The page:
How are STDs Spread?

The spread of sexually transmitted diseases, or STDs, is a scary thought for many. And it should be. In theory, the readily available precautions should be enough to fully prevent the transmission of any diseases. In reality, however, not everyone is fully aware of the different ways that STDs can spread. This makes complete prevention a difficult task to accomplish. To help inform the public about steps they can take to prevent STD transmission, we at Stony Brook Women’s Health have outlined the various causes.

 

What is an STD?

Before detailing the most common ways that STDs are spread, it’s important to understand the basics about STDs and STIs. An STD (also commonly referred to as an STI) is any disease that is spread primarily through sexual contact, skin-to-skin contact, or blood. This can also take place through shared needles, which is most common for drug users. In their strongest form, there may be a multitude of symptoms. In their weakest, however, there may be no symptoms at all.

 

Some of the Ways STDs are Spread

1. Vaginal Sex

While this is obvious, the importance of this cannot be overstated. STDs are most frequently transmitted through sexual intercourse. Even if your partner genuinely believes that they are free of any diseases, there may be an asymptomatic condition present. For this reason, you should always use condoms.

 

2. Anal Sex

Some believe that anal sex is less likely to result in STD transmission. However, the truth is quite the opposite.

According to the CDC, anal sex is the sexual behavior most likely to result in STD transmission, particularly for HIV. This is primarily due to the fact that the rectum lining is easily torn, and can cause blood, semen or other bodily fluids to spread. Transmission is possible for both partners.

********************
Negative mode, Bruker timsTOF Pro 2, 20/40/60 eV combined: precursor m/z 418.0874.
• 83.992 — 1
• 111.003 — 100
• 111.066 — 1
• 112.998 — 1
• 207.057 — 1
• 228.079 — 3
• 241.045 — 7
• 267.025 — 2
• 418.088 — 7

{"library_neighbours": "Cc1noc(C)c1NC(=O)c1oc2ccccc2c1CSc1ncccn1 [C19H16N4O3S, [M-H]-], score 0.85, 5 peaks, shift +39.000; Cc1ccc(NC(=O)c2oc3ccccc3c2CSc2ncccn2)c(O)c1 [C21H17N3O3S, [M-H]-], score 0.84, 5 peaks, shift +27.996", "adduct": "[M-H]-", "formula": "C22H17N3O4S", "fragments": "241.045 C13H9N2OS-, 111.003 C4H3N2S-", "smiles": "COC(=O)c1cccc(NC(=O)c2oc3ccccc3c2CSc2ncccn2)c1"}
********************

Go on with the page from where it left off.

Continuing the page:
While not a fully preventative measure, condoms are recommended for any who engage in anal sex.

 

3. Oral Sex

Though it is the least likely of the three to cause STD transmission, oral sex can sometimes still spread diseases. Dental dams, pieces of rubber that line the mouth of the receptive partner, are the best way to prevent transmission.

 

4. Kissing

It’s not so much the act of kissing as it is the exchange of saliva that can cause STD transmission. This happens most often with herpes, which may not always physically manifest itself before spreading. Kissing can also spread mononucleosis, colloquially called mono.

 

5. Food

Given the nature of STDs, there are not many that can be spread via food. In rare cases, however, food can cause hepatitis A to spread if a cook with the disease prepares food with dirty hands. Though this is a long shot, exercise caution by following safe food handling protocol.

 

6. Skin Contact

Even without engaging in what many would consider sexual contact, STD transmission is still possible with normal skin to skin contact. This is especially true for those who shave their groin area, which can cause minuscule tears in the skin.

 

7. Linens and Clothes

It’s possible for bacteria or infections that reside in towels, sheets or clothing worn by other people to infect the next person to make contact. Because of this, you should always be wary of using the same sheets, towels, or clothing as other people.

 

8. Sharing Razors

At some point down the line, everyone breaks their skin slightly with a razor. With infected blood, an STD could travel. Avoid this by simply using your own razor.

 

9. Blood Contact

These days, blood donors are thoroughly vetted to ensure that their blood is healthy. In fact, most facilities test every unit of blood that will be transfused. That being said, receiving a transfusion of HIV-infused blood will almost definitely cause an infection.

Additionally, contact with blood in other contexts can also cause HIV. For example, a medic without gloves who treats an HIV positive patient would be at risk.


No two STDs are exactly alike in the way that they spread from human to human. Unfortunately, it’s possible for STDs to spread in ways that are entirely unpredictable and unrelated to sexual contact. To fully prevent the spread of these diseases, be diligent in exercising extreme caution.